Chromatography in Greek means to ‘write with colors.’ It is a versatile separation technique developed in 1903 by Mikhail Tswett, a Russian botanist. He separated colorful plant pigments using a column of calcium carbonate. Ever since its discovery, chromatography has evolved as a powerful tool in the lab for the separation and identification of different compounds in a mixture.
Chromatography genetic fingerprinting - Image Copyright: science photo / Shutterstock The Principle of Chromatography
Chromatography exploits the difference in polarity of different molecules in a mixture. In this technique, a liquid acts as a mobile phase and it sweeps over a bed of particles called the stationary phase. A sample solution containing the mixture to be separated is introduced into the mobile phase which moves through the stable stationary phase. The components in the mixture are separated based on their relative affinity to the two phases. Molecules having a greater affinity to the stationary phase travel slower than the ones with lesser affinity. The separated molecules are then compared to known standards and identified.
VIDEO The Advantages of Chromatography
Precise separation, analyses, and purification is possible using chromatography.
It requires very low sample volumes.
It works on a wide range of samples including drugs, food particles, plastics, pesticides, air and water samples, and tissue extracts.
Mixture components separated by chromatography can be collected individually.
It can be used to separate highly complex mixtures.
The Types of Chromatography
Chromatography has evolved over the years based on the varying needs for molecular separation. Today several types of chromatography are being used for different purposes in labs across the world. Some important types are briefly discussed below:
Paper Chromatography – Paper soaked in a liquid is used as a stationary phase while a liquid solvent acts as the mobile phase. Separated components appear as spots on the paper once it is dried.
Liquid Chromatography – This technique uses silica and alumina as the stationary phase and organic solvents as the mobile phase.
Thin layer chromatography – Here, a plastic or glass sheet is coated with a thin layer of adsorbent such as alumina (Al2O3) or silica (SiO2). Components are separated based on their affinity to the adsorbent and appear as individual spots on the sheet after chromatographic separation.
Column chromatography - Column chromatography is similar to thin layer chromatography by using the same stationary and mobile phase. The difference here is that both phases are contained within a vertical glass column and the process of separation is time consuming.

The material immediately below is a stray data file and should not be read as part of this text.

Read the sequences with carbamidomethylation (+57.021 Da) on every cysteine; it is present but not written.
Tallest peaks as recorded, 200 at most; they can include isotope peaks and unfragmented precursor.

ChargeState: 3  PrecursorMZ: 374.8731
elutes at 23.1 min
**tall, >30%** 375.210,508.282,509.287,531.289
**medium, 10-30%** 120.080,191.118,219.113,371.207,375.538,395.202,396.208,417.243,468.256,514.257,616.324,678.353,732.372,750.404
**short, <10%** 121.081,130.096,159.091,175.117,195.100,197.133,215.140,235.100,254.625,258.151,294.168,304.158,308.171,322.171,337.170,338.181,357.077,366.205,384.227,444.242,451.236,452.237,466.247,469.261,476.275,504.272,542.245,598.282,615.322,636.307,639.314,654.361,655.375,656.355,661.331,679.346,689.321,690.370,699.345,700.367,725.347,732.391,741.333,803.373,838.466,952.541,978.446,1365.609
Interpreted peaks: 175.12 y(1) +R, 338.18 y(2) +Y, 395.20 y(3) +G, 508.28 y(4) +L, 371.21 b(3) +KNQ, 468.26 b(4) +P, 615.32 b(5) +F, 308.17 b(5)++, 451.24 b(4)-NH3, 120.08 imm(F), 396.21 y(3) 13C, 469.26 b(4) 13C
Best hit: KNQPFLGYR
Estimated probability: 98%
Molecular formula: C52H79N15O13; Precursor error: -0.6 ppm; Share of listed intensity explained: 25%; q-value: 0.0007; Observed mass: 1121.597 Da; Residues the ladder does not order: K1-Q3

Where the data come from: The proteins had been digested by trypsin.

Gas chromatography (GC) - In GC, an inert gas (Helium, Nitrogen, Argon) is used as a mobile phase and a solid or liquid usually made up of silicon polymers is the stationary phase. The sample mixture is introduced to the column lined with the stationary phase and is selectively adsorbed. The separated molecules are identified using a detector as they leave the column.
High performance liquid chromatography (HPLC) – HPLC is an advanced form of column chromatography. In HPLC, a sample mixture is introduced into the mobile phase (often a solvent) and this is then pumped into a tightly-packed analytical column at high pressure for rapid separation of the sample molecules. This separation relies on the affinity of the molecules for both the mobile phase and particles coating the column (the stationary phase). It is also called high pressure liquid chromatography.Affinity chromatography – This method is used to separate biochemical mixtures on the basis of the specific affinity between different cognate components such as enzyme and substrate, antigen and antibody, or receptor and ligand.
Ion-exchange chromatography – This is carried out to separate ions and polar molecules on the basis of their affinity to an ion exchanger. It helps in the separation of charged molecules such as proteins, amino acids, and nucleotides. Here, the mobile phase is often a conductive solution (determined by salt concentration). The adsorption of the sample molecules to an oppositely charged solid support is driven by specific ionic properties e.g. the number and location of the charges on the molecule.
The separation involves varying conditions such as ionic strength and pH so that solute molecules are released from the column in the order of their strengths of binding, the most weakly bound substances being eluted first.
The Applications of Chromatography
The important applications of chromatography in various industries are listed below:
To monitor air quality and to test drinking water
In detection of drugs in urine and other body fluids
Used in chemical fingerprinting and species identification
In the pharmaceutical industry:
to purify materials and analyze chemical compounds for trace contaminants
to separate chiral compounds
For quality control in the food industry:
separation and analysis of additives, preservatives, vitamins, and proteins
to detect toxins and contaminants in food
Reviewed by Afsaneh Khetrapal, BSc (Hons) References